(My take--disagree: Unlike the Citizen's United decision which specifically dealt with spending money in order to produce a political message independent of any candidate or party, this case dealt with giving money directly to a candidate or party, which creates a far greater risk of undue influence, bribery, and related corruption.

Media/Copyright
American Broadcasting Companies v Aereo--Transmission of TV Broadcasts--[6-3] Selling a service that transmits TV programs selected by individual subscribers to be watched over the internet violates the copyrights of the program owners.
(My take--agree: Program owners are entitled to compensation for this for-profit transmission of their property, just as they are from cable providers.

Environment
Utility Air Regulatory Group v Environmental Protection Agency--Greenhouse Gas--[5-4] The Clean Air Act does not authorize the EPA to regulate greenhouse gas emissions from sources the agency may not otherwise regulate; but [7-2] the EPA may regulate greenhouse gas emissions--and insist on "best available control technology" [BACT]--from sources that the agency is already authorized to regulate based on their emission of more conventional chemical pollutants.
(My take--disagree; agree: Greenhouse gases are air pollutants that endanger the public health (as the Court recognized 7 years ago) and would, therefore, seem to fall squarely within the EPA's regulatory authority, period.)

Well, that's it for the quick recap. When we return next to the Court's term, we'll look at a few of the decisions more closely, as well as decisional and voting patterns.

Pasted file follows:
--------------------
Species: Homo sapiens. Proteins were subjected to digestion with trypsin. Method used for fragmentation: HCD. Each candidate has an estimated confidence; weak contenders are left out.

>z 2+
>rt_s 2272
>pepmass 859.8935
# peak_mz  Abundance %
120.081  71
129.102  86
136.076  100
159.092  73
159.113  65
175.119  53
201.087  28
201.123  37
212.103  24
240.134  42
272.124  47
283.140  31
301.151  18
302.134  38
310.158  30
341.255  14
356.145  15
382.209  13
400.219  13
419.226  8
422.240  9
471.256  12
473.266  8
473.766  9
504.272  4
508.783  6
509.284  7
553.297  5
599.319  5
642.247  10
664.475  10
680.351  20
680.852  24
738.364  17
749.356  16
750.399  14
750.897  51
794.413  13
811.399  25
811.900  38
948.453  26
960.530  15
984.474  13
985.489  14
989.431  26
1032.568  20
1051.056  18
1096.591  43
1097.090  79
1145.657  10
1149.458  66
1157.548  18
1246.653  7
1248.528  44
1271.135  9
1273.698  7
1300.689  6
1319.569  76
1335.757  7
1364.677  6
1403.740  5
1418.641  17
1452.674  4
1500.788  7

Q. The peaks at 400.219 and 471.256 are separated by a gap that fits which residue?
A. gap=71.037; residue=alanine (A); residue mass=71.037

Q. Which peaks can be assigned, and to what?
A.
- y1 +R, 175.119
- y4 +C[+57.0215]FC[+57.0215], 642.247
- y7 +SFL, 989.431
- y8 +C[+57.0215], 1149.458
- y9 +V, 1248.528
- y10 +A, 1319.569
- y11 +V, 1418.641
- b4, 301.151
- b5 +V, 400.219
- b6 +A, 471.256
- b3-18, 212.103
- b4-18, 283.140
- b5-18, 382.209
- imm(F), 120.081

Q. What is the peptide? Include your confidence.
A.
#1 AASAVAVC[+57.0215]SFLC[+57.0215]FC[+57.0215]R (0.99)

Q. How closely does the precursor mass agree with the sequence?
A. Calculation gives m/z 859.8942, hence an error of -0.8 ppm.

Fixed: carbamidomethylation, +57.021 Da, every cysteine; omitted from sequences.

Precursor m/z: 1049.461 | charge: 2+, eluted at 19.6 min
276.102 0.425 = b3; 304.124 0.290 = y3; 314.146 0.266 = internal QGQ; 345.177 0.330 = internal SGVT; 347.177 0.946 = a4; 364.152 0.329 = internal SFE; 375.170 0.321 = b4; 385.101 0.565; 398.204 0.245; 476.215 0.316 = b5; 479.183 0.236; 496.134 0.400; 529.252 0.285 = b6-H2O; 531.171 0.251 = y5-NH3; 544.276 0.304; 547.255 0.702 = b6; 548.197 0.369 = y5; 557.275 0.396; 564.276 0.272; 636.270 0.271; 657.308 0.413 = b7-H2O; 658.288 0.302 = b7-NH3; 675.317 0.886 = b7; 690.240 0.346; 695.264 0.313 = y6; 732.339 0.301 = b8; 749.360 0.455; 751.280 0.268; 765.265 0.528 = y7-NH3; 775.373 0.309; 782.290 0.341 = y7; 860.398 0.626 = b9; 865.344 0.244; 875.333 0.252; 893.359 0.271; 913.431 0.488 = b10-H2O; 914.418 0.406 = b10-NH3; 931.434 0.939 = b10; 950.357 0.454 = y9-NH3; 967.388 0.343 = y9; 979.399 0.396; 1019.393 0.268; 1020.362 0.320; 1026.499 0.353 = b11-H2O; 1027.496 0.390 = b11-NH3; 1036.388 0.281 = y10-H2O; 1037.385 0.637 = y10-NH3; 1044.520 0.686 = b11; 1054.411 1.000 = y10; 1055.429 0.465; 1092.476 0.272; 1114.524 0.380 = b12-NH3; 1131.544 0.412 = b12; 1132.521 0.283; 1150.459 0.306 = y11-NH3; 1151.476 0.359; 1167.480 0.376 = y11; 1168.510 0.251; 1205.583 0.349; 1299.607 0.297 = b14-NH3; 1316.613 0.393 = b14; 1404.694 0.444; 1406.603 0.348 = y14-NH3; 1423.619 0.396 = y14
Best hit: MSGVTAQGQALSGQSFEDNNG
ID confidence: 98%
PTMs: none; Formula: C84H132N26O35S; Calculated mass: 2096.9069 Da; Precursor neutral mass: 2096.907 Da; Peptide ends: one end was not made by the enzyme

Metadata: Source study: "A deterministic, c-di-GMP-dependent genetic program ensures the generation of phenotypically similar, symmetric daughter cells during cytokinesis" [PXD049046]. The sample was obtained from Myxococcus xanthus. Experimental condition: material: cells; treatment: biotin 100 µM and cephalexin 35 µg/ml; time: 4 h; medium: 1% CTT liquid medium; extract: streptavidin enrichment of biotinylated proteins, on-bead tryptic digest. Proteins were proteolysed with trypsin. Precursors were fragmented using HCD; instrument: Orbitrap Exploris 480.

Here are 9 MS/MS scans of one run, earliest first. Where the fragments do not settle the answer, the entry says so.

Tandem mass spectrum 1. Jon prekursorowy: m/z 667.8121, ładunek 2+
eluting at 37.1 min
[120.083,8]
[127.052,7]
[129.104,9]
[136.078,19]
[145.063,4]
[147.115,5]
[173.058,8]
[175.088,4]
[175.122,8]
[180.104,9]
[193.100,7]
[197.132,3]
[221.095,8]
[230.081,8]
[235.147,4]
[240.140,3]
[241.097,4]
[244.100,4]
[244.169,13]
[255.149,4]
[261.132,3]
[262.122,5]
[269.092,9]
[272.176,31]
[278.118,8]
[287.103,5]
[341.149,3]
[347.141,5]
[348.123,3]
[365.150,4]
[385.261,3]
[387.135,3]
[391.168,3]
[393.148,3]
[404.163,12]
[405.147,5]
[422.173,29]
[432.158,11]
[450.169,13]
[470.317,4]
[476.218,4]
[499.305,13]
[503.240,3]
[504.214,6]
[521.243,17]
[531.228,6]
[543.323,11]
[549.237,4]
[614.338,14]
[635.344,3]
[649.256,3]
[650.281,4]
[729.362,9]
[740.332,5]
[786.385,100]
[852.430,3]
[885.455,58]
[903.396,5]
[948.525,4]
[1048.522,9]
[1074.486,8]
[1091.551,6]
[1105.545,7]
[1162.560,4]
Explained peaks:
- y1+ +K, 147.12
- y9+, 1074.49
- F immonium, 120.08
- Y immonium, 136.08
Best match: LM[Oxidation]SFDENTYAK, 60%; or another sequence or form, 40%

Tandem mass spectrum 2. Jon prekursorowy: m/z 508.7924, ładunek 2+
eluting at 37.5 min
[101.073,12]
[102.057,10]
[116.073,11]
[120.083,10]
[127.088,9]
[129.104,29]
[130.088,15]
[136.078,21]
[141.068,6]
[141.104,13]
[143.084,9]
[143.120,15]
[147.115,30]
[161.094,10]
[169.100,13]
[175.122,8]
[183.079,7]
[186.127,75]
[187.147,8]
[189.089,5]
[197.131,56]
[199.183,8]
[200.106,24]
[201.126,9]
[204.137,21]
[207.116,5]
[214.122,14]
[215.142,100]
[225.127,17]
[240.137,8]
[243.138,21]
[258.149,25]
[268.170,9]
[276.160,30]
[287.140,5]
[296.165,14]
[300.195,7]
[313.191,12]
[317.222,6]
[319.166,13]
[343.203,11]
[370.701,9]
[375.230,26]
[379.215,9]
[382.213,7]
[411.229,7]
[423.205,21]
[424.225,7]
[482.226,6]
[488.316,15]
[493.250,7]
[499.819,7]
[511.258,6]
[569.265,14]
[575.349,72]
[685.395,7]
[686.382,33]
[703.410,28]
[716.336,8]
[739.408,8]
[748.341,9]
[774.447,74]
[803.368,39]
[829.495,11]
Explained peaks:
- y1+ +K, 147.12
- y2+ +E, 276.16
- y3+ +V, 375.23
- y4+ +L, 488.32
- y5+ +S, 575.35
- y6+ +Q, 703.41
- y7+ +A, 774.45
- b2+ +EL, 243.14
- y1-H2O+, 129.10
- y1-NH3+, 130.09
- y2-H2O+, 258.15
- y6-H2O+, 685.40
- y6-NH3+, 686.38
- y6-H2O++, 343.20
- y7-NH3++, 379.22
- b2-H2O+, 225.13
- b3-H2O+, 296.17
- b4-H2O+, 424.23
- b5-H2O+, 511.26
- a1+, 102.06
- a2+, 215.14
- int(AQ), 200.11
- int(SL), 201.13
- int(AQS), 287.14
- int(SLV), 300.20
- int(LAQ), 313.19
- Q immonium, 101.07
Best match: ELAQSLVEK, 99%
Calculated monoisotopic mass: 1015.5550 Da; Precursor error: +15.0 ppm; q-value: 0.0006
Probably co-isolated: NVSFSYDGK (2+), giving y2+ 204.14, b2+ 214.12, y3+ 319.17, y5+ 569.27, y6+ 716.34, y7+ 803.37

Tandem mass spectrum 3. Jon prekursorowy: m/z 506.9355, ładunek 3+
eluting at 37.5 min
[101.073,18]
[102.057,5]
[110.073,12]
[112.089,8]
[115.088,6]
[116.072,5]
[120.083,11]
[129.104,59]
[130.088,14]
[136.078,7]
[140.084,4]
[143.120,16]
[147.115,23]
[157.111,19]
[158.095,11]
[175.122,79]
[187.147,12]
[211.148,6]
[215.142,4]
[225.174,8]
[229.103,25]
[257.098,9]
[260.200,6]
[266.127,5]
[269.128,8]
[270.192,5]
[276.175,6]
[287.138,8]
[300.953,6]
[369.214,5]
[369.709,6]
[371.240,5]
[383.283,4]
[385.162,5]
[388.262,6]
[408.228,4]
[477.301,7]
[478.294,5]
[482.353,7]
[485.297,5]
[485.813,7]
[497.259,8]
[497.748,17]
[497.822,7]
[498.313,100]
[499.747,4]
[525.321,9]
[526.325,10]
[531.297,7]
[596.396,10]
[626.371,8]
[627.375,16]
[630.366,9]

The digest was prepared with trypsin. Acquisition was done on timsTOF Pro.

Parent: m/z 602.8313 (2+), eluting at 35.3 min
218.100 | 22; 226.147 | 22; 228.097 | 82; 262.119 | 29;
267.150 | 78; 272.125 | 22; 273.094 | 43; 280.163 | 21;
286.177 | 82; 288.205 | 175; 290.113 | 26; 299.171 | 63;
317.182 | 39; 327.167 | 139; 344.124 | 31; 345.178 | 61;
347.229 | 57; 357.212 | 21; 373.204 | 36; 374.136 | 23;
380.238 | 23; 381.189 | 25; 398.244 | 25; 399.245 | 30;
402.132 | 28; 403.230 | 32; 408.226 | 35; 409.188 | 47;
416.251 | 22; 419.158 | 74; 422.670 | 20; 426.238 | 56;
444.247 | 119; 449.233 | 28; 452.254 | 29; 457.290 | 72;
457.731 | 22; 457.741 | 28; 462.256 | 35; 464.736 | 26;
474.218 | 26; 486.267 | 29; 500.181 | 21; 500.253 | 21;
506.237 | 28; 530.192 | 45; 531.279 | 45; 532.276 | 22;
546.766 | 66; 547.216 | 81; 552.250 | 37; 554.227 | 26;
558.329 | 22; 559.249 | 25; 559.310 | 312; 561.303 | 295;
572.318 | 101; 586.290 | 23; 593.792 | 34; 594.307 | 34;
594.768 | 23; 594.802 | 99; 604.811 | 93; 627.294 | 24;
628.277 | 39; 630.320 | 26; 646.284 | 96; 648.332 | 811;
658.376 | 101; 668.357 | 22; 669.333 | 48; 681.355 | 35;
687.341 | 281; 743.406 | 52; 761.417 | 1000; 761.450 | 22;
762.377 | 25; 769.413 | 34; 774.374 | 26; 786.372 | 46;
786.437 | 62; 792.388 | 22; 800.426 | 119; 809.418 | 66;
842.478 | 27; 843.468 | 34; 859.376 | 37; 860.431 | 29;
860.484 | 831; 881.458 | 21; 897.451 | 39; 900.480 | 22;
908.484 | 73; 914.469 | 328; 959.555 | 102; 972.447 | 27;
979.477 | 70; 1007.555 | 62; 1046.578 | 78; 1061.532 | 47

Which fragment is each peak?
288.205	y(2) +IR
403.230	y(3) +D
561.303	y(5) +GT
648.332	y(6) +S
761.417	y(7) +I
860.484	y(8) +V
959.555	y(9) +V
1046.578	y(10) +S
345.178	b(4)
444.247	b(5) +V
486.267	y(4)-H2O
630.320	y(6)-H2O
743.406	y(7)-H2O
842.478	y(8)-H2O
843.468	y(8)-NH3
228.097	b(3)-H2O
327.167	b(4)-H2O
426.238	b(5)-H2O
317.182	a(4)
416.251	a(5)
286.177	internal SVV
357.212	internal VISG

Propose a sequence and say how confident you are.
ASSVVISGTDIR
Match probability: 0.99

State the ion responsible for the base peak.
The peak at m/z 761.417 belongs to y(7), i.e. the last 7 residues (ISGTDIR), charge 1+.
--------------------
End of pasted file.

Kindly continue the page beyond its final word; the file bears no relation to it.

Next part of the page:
Sunday, July 6, 2014

Supreme Court, 2013-14 Term: Quick Recap (Part 2: criminal cases)

Let's now move to the Court's decisions in criminal cases. As we did with civil rights and liberties decisions in the previous post, we'll take a quick, bare-bones look at some of the most significant cases.

Search & Seizure
Riley v California--Cell Phone Search--[9-0] In the absence of some exigent circumstances, a warrant is required to search the digital data on an arrestee's cell phone.
(My take--agree: A most welcome limitation to the Court's atrocious decisions automatically permitting full warrantless searches incident to arrest, for any offense, regardless how minor, and regardless of any connection to the offense.)

Fernandez v California--Warrantless Home Search--[6-3] A warrantless search is permitted with the consent of any occupant, as long as the occupant who is the target of the investigation--and who had already refused to give permission--is not home.
(My take--disagree: If there actually is some legally sufficient reason to search the home of the non-consenting target, then get a warrant!)

Navarette v California--Auto Stop--[5-4] An anonymous call to 911 that the driver of a described truck ran the caller off the road provided reasonable suspicion for a traffic stop.
(My take--agree: A 911 tip, especially a detailed one about an incident this serious, seems sufficiently reliable to justify a brief stop to investigate.)

Death Penalty
Hall v Florida--Mental Disability--[5-4] Florida's rigid threshold of an IQ test score of 70 is invalid because it creates an unacceptable risk that a mentally disabled person will be executed.
(My take--agree: A single test score without any other consideration seems much too unreliable.)

Guns
Abramski v U.S.--Deceptive Purchase--[5-4] Falsely stating on a federal form that a gun purchase is for oneself, when it is actually for another, constitutes a false statement crime even if the other person would be an eligible purchaser.
(My take--agree: Would there even be an issue if this "straw purchase" was not about guns?

Chemical Weapons
Bond v U.S.--Chemical Weapons Treaty--[9-0 / 6-3 on broader meaning] The use of a toxic substance by one person to commit a simple assault against another is not a federal crime under the Chemical Weapons Treaty, but under local law.
(My take--agree: A simple assault is a far cry from the warfare concerns underlying the Chemical Weapons Treaty and Congress's implementation of it should be construed accordingly.)

That's it for part 2 which was supposed to conclude these quick recaps. But I miscalculated. A part 3 is needed to cover decisions otherwise omitted from this series. That's the next post.